What you need to know about California’s new compost law?

A pumpkin represents other yard waste at an anaerobic processing facility in Woodland, California. Photo: Rich Pedroncelli (AP)

California kicked off 2022 with the implementation of a groundbreaking composting law. Starting this month, everyone in the state must begin composting food scraps and other materials in an effort to cut methane emissions. It’s a big change for many cities and consumers in the most populous state in the US, but there are still many hurdles to meet California’s high composting goals.

Food waste, which creates methane when it decomposes in landfills, is a major problem in California. Half of the waste that eventually ends up in California landfills is food waste and other compostable material like cardboard and yard waste. Then 20% of California’s methane emissions come from all this stuff breaking down in landfills.

The state’s new composting regulations aim to reduce the amount of compostable items that end up in landfills by 75% by 2025, making it the second state in the country to meet a composting requirement. (Vermont prohibited compostable materials landfills by 2020, although with only 625,000 residents it is a long way from the magnitude of the proposed changes in California.) If the state meets its 2025 target, it would be the equivalent of Taking 1.7 million cars off the road with fewer emissions.

The Composting Scheme Act, SB 1383, regulates the reduction of short-lived climate pollutants as a whole, including methane. The mandates for composting and other initiatives set forth in SB 1383 were effectively returned in 2016 under the then government. Jerry Brown. However, it went into effect starting this year by requiring cities to have some sort of plan. Composting programs will roll out in the coming months, and cities could face fines of up to $10,000 a day in the future for not properly keeping food waste out of landfills. Despite the long run, many cities have applied for a waiver to give them an extension to get their programs up and running.

The law requires composting programs to be run at the jurisdictional level, meaning the rollout across the state can be quite uneven. Some cities, such as San Francisco and Berkeley, already offer sidewalk compost bins for kitchen and yard waste. Los Angeles is conducting pilot programs for roadside pick-ups in some neighborhoods it hopes to expand from 18,000 homes to an additional 730,000 single-family homes by next summer.

Michael Martinez, the founder and executive director of the nonprofit LA Compost, said in an email that the city “has had a successful backyard composting program for several years,” manages community drop-off locations, and has sought to establish how composting is done in the community. city ​​”could realistically happen.”

“Education will be key, and I can imagine the rollout will take a few years, but the good news is that composting services will soon be offered to everyone in the city of LA,” he said.

There are some major obstacles in the way. Building a composting infrastructure will be a big financial hill to climb, especially given that SB 1383 is not providing funding for it. Lawmakers gave CalRecycle, California’s state recycling agency, $170 million for composting in 2021 and 2022, of which $60 million was distributed among cities to help them jump-start their programs. (The League of California Cities, which represents much of the state’s nearly 500 cities, had asked for a much higher $225 million in a letter to lawmakers last year.)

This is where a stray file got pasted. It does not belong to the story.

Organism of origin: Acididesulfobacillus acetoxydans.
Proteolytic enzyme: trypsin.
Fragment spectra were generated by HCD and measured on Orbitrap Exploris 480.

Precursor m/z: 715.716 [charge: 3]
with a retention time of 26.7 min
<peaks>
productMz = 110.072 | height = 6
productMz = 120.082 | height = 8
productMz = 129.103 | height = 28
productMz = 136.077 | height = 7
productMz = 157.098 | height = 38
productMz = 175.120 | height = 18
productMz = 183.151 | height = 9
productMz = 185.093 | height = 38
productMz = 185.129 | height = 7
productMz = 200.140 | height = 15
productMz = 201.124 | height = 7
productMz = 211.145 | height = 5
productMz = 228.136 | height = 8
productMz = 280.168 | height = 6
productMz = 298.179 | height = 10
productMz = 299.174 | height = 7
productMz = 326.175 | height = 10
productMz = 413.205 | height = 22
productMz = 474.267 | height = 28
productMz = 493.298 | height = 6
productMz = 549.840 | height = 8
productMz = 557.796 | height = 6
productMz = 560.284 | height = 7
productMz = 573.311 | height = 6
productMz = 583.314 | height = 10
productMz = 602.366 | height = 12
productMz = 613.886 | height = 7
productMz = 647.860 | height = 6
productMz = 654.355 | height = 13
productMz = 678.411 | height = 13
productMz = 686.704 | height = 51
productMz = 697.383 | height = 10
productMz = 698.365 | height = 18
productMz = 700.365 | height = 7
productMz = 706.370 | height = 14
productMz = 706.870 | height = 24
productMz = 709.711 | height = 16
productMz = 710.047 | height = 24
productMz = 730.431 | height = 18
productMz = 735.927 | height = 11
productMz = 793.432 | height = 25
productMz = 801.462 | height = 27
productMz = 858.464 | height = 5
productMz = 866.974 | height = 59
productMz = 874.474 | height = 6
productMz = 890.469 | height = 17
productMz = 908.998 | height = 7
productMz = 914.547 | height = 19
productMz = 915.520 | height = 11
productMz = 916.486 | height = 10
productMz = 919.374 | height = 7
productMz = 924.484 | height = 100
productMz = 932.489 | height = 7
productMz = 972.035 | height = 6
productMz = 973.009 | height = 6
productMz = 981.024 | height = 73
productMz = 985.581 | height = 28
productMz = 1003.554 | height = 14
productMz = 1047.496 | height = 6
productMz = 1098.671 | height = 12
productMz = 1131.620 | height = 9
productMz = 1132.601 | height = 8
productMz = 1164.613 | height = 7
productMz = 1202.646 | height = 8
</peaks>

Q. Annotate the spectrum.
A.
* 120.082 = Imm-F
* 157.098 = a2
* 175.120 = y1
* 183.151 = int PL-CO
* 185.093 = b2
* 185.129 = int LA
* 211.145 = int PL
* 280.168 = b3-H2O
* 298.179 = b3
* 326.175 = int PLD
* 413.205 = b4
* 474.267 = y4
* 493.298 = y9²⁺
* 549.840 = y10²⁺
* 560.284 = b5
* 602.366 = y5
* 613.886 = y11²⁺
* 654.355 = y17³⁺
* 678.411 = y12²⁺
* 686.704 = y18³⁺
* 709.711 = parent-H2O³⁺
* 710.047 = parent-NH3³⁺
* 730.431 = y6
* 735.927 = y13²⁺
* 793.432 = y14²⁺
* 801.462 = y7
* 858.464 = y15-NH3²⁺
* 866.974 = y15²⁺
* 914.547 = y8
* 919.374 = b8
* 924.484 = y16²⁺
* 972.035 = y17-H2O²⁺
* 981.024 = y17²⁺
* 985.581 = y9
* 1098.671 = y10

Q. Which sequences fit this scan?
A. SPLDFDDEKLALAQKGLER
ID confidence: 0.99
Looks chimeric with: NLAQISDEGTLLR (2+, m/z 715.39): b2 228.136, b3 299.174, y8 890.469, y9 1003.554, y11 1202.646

CalRecycle estimates that more than 100 new composting facilities will need to be built around the state to meet the goals set out in SB 1383. The cost of doing so could run into the tens of billions of dollars, CalRecycle’s director Rachel Wagoner told the San Francisco Chronicle.

Much remains to be done – and California is already lagging behind. The state has already missed a 2020 target set in SB 1383 to reduce compost in landfills to half of what it was in 2014. ” of 75% waste reduction by 2025. “We are actually about a million tons above our baseline in 2014.”

As cities get their act together, there’s still a question of how to tell people about the lifestyle change, something Martinez sees as one of the biggest hurdles. Composting may be easier than the Byzantine recycling systems most municipalities have. For example, Los Angeles has said that: all food scraps, including meat and bones, will be compostable. That will lower the barrier to entry as the city’s program rolls out.

But Martinez said ordinary people still need to be educated on “what can” [and] cannot go to the bin by jurisdiction and region,” and that cities “should be transparent to consumers about when to expect a bin.” The law requires that cities should provide translations of educational materials in areas where “a significant number of residents” speak a language other than English.

Even with all the hurdles, there’s still a lot to get excited about if the most populous state in the US can figure out how to compost on a large scale. “This new law is ultimately a step in the right direction and with all the new stuff it will take time and patience to figure it out,” Martinez said.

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